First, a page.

Johnson's Old Company was on Lou Dobb's "Exporting America" List | Wis.Community

Johnson's Old Company was on Lou Dobb's "Exporting America" List

Although Ron Johnson likes to imply that he's been at the helm of his plastic company for the last 31 years, that's not accurate.

Pacur was started in Oshkosh in 1979 by the Curler family as a captive supplier for a Bemis Plant, which was accross the street and under the authority of Bemis CEO, Howard Curler (Johnson's billionaire father-in-law.)  Johnson started out as an accountant and worked under Pacur President Pat Curler.  In 1986, the Curler family sold Pacur to a company called Bowater.  After the sale, Johnson would stay on at Pacur as President.  In 1997, Johnson bought Pacur from Bowater and since then has owned the company.

So, for nearly eleven years, Johnson worked as an employee of Bowater and Pacur was a subsidiary of Bowater.

Although Bowater has recently merged with Abitibi, before that, they were one of the companies included on Lou Dobb's Exporting America list which they descibe as:

Here is a list of companies we've confirmed are "Exporting America." These are U.S. companies either sending American jobs overseas, or choosing to employ cheap overseas labor, instead of American workers.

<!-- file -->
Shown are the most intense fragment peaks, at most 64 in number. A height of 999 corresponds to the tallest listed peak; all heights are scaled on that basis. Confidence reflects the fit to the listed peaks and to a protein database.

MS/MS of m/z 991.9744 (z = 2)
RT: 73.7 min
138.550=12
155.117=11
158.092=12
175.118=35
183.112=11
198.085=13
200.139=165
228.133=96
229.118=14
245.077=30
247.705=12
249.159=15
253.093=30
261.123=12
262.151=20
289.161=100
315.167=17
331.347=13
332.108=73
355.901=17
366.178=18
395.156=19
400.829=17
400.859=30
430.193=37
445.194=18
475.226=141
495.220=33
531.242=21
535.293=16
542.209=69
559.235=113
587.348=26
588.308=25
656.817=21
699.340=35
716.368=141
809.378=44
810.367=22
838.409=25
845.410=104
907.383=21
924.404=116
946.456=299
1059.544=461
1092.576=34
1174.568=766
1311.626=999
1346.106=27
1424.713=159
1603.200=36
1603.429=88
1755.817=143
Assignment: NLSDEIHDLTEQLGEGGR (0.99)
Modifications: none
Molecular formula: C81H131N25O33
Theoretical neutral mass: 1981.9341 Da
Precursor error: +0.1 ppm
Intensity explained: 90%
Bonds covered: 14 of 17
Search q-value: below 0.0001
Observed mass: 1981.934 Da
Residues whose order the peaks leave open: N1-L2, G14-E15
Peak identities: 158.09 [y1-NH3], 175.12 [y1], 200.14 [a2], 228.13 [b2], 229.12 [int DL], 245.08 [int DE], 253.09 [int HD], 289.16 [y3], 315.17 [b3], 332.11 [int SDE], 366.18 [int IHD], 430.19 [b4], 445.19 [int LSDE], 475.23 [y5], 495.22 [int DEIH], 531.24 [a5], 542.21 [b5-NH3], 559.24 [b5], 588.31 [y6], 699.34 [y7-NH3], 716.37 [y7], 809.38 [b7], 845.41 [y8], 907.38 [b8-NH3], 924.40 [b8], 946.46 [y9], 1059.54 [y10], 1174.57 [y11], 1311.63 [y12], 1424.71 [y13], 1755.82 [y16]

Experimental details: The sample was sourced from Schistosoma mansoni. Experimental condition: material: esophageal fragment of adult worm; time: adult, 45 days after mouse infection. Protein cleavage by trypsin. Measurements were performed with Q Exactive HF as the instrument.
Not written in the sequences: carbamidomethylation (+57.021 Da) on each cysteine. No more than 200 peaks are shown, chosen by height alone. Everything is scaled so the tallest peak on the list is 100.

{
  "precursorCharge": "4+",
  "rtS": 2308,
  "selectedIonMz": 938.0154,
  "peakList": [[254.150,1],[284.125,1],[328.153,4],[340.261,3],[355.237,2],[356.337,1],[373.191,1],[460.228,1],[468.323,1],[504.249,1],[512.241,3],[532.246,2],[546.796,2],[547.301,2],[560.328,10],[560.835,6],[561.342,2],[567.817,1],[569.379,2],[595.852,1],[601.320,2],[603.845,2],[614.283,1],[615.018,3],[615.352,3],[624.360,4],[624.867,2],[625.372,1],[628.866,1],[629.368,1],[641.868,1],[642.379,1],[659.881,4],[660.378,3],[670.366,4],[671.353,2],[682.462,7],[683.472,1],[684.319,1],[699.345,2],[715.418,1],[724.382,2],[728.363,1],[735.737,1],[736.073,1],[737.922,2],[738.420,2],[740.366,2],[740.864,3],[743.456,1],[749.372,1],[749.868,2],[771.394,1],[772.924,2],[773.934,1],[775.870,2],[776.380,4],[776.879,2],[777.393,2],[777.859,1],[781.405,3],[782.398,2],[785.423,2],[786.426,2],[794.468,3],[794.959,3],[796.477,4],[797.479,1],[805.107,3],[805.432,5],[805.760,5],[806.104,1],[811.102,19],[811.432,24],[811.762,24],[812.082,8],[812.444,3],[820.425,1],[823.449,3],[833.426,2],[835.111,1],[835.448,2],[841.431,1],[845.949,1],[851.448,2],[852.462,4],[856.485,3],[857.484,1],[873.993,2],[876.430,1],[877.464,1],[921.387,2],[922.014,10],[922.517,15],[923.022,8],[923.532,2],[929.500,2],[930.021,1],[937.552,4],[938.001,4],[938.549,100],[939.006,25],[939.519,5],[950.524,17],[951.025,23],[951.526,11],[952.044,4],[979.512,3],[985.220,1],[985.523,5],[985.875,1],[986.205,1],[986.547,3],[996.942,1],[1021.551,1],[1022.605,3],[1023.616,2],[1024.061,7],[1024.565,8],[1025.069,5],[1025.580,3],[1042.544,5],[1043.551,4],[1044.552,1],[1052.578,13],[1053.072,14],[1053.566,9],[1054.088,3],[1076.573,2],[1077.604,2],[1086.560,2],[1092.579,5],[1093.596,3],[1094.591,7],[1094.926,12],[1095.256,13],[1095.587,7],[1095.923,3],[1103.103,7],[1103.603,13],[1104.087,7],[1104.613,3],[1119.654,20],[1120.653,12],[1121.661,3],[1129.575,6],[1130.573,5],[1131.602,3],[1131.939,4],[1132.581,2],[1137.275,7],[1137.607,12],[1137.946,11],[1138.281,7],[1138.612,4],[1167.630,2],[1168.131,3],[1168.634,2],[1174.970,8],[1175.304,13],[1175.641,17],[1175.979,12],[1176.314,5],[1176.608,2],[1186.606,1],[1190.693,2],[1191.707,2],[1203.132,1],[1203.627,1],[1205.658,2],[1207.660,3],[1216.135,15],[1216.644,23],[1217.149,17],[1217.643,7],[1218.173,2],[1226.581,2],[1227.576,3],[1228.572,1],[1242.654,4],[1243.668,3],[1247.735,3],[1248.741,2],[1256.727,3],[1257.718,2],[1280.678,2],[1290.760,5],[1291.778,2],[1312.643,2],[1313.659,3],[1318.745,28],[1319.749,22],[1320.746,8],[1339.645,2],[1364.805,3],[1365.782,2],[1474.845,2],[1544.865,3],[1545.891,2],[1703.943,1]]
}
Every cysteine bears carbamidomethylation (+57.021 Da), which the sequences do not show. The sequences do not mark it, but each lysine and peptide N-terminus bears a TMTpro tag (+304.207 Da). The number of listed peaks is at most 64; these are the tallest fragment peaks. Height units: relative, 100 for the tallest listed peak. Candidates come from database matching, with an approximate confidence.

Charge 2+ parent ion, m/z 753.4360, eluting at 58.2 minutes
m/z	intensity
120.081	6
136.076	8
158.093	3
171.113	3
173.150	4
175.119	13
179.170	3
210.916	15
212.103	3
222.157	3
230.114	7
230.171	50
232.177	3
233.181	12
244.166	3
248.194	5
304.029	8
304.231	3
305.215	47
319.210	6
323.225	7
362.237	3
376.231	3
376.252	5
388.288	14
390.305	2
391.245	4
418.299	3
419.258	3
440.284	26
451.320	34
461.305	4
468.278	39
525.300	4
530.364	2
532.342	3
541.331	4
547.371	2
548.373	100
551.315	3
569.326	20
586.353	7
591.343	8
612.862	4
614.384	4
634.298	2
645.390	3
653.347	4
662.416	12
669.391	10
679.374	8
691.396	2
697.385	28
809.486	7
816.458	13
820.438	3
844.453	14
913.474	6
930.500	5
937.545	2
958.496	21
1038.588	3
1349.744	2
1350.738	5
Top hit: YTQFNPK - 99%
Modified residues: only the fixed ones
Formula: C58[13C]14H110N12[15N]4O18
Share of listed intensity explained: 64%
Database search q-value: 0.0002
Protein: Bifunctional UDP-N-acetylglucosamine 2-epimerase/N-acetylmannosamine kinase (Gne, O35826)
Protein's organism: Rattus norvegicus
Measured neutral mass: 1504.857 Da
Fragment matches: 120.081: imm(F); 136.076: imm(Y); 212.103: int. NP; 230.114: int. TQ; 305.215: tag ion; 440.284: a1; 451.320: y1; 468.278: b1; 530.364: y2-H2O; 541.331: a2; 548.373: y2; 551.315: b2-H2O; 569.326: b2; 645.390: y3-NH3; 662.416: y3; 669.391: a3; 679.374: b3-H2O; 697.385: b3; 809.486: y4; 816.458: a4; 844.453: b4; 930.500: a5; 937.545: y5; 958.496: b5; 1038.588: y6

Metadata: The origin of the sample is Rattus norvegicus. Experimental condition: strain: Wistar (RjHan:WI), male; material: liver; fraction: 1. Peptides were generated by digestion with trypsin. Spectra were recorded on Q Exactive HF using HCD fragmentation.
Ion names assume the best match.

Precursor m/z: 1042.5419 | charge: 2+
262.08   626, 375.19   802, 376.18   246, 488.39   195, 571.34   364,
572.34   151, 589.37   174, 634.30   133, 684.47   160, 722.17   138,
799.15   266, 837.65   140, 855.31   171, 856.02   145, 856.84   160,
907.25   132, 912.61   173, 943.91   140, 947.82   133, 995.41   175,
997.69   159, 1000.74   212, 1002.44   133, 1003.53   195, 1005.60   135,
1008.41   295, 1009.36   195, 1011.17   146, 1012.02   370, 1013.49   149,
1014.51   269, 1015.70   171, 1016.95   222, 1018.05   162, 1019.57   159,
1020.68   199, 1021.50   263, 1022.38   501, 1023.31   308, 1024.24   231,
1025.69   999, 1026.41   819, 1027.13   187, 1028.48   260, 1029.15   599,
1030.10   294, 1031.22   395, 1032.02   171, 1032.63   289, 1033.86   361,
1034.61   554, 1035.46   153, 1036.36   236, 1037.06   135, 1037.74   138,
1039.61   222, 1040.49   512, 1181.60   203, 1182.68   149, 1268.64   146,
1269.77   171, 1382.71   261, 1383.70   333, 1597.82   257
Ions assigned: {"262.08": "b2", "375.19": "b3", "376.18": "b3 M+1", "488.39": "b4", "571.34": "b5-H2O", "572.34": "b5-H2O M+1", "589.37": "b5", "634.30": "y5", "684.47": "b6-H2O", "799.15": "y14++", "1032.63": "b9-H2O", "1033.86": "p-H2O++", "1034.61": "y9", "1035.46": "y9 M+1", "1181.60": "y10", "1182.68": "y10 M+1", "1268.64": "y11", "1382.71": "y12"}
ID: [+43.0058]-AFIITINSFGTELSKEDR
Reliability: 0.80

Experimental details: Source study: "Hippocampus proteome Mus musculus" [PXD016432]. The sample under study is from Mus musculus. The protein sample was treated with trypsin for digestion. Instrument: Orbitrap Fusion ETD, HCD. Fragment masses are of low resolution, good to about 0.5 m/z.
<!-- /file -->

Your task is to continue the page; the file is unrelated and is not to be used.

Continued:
All of this is important, considering that Johnson has repeatedly made the claim in advertising and in campaign stump speeches that:

 Pacur is still proud to say 'we don't export jobs, we export plastic'

Accoring to Johnson's financial disclosure, he is also heavily invested in numerous companies on Lou Dobbs "Exporting America" list.

In addition, as menioned earlier, the vast majority of Pacur's business goes to Bemis Company and its subsidiaries, which is controlled by his wife's family and have opened-up numerous plants overseas-- including three in China-- in recent years.

Johnson's charactorization of himself of working to prevent jobs from being exported out of America is fundamentally untrue:  Not only does he avidly support free trade, but his personal financial dealings have led to American jobs being shipped overseas.  

Johnson likes to say that free trade has been a "great success," even though 165,000 jobs have been lost in Wisconsin to free trade.  Maybe Johnson meant that's its been a "great success" for him.


October 7, 2010 - 9:48am